Soon, you'll come to a sign marking the 3,500 feet contour, with camping and fires prohibited above this elevation (except in winter). Here, a yellow-blazed trail to the right leads about 500 feet to a spring. If you need more water, you might want to take this short detour (but be sure to purify the water).

The trail now climbs very steeply to the last of the five viewpoints, also marked by a short yellow trail to the right. From here - the highest overlook on the Warner Creek Trail - you can look down over Daley Ridge onto Stony Clove Notch, traversed by Route 214, where you began your hike.

Before reaching the summit ridge of Plateau Mountain, the trail narrows as it traverses a dense spruce-and-fir forest, typical of the higher elevations in the Catskills. This trail section has been named the "Dark Woods."

The Warner Creek Trail ends, three miles from its trailhead, at a junction with the red-blazed Devil's Path. Turn left and follow the Devil's Path for a mile and a half along the long, flat summit ridge of Plateau Mountain (elevation 3,840 feet). This is the longest nearly-level ridge in the Catskills traversed by a marked hiking trail, and it offers a unique hiking experience as you traverse the thick evergreen forest on the trail.

As you approach the western end of the ridge, you'll come to three panoramic viewpoints. The first two viewpoints offer a view over Kaaterskill High Peak to the north, while view from the third viewpoint (known as Danny's Lookout) is to the west and south, with Hunter Mountain visible straight ahead.

The Devil's Path now descends to Stony Clove Notch and Route 214. After a precipitous drop over a rock ledge, the grade moderates for a short distance but, for most of the way, the descent is rather steep. You descend a vertical distance of about 1,600 feet in only a mile and a half, with the grade averaging about 20%! The footing is rocky and uneven, so use caution and take your time, especially if the ground is wet. The blazing of this section is sparse, but the footpath is unmistakable.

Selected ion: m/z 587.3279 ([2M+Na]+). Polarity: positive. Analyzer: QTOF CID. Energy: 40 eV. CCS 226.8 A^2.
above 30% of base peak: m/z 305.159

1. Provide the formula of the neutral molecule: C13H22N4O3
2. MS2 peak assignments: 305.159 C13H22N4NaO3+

At the base of the descent, you'll reach Route 214. Turn left and follow the road for 1.2 miles to Notch Inn Road, then turn left and climb Notch Inn Road to your car.

Comment: Please be relevant, civil, non-commercial.

Icy but magnificent

This is a gorgeous loop! The Warner Creek section is well marked, but there are a couple points where the blazes are missing due to downed trees. The rock formations and forests on the ridge have an otherwordly feel, very solemn. My partner and I tend to chat quite a bit while on the trail, but through this part, we were very quiet. The ice was very prevalent in the forest and on some of the rocky ascents, but we had to put on our microspikes only for the larger frozen portions. The descent is no joke! We actually couldn't find it at first, because we didn't think that the trail just dropped over the side. Maybe an arrow could be painted on the rock indicating the direction? Even though this side of the ridge was in the full afternoon sun, on a day in mid-March with a high in the 70s, there was still ice in one section and required a great deal of caution. The last section, on Route 214, was kinda blah, and I would have just as soon taken a pass on that. Bear in mind that this road tends to get warm in the mid to late afternoon, so make sure you have enough water left. FWIW, the parking situation on Notch Inn Road is somewhat different than described above. There are several "no parking" signs on the upper half of the road, across from the houses, so I would recommend parking along the lower section.  We completed the 8 miles in about 6 hours, with a solid 30-40 minutes for lunch.